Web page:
The behavior of any bureaucratic organization can best be understood by assuming that it is controlled by a secret cabal of its enemies. — Robert Conquest


(Caius Caesar Germanicus)

Civilization: Roman — Rome
   Field of Renown:  monarch — Emperor
Era:  Early Empire

Caligula was the son of Germanicus and grew up in camp on the Rhine. When Germanicus died suddenly in Syria, foul play was suspected, and Caligula's mother made accusations against Tiberius. This estrangement resulted many years later in the imprisonment and death of Caligula's mother and brothers, but Caligula himself was spared.

Caligula succeeded to the imperial throne on the death of Tiberius, at the age of 25 and for the first few months of his reign all went well. He soon came down with a very severe fever and it is generally believed that after this illness he became insane. He quickly thereafter became a sadistic autocrat, who began to kill, and execute, and torture his subjects in a bizarre manner. His reign is full of stories of atrocities and blasphemous incidents, including random massacres and the elevation of his horse to an office of state. Though he had enjoyed great popularity at the beginning of his reign, when he was assassinated by his praetorian guard, there was universal relief. He was succeeded by his uncle Claudius.

Key events during the life of Caligula:

Ascended to imperial throne after death of Tiberius.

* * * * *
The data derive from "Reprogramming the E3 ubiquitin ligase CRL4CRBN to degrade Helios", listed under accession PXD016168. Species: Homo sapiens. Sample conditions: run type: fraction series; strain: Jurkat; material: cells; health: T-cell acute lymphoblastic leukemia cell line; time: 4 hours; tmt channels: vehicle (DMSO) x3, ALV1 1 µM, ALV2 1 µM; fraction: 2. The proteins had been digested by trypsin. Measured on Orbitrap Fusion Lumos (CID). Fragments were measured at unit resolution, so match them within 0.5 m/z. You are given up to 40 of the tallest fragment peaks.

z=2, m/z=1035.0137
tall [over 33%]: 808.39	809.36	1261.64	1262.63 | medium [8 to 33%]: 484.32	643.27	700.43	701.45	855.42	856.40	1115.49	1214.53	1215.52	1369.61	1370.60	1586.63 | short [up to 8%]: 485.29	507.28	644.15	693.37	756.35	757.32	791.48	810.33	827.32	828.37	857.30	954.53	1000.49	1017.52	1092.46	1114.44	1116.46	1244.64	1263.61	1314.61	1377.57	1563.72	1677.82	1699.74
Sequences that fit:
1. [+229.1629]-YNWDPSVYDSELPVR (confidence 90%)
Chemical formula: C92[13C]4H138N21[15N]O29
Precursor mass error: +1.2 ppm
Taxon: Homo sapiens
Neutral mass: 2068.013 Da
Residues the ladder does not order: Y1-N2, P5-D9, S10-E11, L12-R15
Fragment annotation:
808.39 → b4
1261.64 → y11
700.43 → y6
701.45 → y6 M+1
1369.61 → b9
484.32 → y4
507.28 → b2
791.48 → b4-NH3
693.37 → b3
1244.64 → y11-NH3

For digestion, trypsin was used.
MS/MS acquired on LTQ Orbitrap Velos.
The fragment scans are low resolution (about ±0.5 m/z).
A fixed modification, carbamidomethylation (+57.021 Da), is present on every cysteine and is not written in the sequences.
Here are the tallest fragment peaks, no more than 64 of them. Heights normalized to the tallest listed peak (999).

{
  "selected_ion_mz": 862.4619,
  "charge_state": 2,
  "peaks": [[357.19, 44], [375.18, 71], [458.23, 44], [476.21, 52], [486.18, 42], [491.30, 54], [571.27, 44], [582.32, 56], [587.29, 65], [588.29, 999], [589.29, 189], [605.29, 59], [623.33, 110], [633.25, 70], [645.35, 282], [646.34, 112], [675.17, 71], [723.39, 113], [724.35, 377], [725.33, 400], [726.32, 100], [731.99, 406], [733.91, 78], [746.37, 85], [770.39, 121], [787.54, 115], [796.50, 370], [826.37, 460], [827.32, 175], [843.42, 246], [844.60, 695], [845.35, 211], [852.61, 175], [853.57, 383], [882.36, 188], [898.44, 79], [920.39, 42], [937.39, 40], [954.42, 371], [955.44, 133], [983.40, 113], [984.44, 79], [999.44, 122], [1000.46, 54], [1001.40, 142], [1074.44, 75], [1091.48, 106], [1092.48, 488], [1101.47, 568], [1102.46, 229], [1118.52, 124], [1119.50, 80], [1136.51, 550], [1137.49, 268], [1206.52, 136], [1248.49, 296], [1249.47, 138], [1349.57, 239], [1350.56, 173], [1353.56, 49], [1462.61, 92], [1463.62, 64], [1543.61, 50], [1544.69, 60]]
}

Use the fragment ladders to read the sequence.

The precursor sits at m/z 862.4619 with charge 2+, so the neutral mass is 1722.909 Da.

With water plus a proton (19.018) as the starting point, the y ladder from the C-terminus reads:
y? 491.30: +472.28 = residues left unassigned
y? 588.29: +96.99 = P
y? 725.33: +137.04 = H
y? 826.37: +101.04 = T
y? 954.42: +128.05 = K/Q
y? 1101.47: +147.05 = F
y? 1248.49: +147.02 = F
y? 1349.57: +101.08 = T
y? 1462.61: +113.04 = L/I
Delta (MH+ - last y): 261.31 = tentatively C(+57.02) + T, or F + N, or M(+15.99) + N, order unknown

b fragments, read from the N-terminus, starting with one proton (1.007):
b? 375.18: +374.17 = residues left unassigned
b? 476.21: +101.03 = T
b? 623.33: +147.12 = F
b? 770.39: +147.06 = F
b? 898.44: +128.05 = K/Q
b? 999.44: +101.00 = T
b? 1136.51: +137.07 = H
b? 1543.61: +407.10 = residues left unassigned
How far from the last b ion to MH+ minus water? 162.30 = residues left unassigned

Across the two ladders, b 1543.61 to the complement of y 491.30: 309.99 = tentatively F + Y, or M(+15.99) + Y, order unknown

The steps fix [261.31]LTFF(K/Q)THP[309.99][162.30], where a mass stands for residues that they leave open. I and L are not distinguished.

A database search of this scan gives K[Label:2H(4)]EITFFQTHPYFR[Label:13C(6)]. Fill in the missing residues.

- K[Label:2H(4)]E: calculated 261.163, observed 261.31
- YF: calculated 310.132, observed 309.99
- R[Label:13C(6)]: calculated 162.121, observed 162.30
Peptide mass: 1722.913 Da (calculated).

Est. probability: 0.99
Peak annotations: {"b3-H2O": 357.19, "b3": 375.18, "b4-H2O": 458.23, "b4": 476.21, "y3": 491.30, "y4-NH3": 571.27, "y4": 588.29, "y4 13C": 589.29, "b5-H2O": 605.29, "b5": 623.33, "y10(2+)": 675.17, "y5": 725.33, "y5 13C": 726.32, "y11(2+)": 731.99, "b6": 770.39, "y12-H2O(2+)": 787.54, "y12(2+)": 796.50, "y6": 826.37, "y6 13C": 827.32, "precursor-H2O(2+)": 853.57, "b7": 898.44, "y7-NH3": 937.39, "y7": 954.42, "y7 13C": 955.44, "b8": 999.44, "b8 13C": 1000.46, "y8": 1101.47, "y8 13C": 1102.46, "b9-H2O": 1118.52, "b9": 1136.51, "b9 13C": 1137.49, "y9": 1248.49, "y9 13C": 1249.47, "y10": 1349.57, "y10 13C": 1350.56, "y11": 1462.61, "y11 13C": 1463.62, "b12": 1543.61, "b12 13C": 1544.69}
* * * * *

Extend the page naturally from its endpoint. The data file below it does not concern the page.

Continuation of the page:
Suffered illness that was thought to affect his sanity.
Murdered Marco, who had helped him gain the throne. Begins reckless purges.
Continues bizarre behavior. Has horse deified.
Caligula deifies himself. Ordered statue of himself to be placed in temple in Jerusalem.
Murdered by the praetorian guard.

We are here
We are here
We are here
We are here
We are here

Other Resources

Story Links
Book Links
Assassination of Caligula  in  Nero  by  Jacob Abbott
Madman on the Throne  in  Pictures from Roman Life and Story  by  Alfred J. Church
Wild Caligula  in  The Story of the Romans  by  H. A. Guerber
How Caligula Conquered Britain  in  Our Island Story  by  H. E. Marshall
Imperial Monster  in  Historical Tales: Roman  by  Charles Morris

We are here
We are here
We are here
We are here

Image Links

 in Nero

 in Pictures from Roman Life and Story

Caesonia gave him a love-potion.
 in Pictures from Roman Life and Story

Rulers of the Early Empire
 in Pictures from Roman Life and Story

Short Biography
Claudius Fourth emperor. Manipulated by wicked wives, Messalina and Agrippina.
Agrippina the Elder Granddaughter of Augustus Caesar; accused Tiberius of killing her husband Germanicus.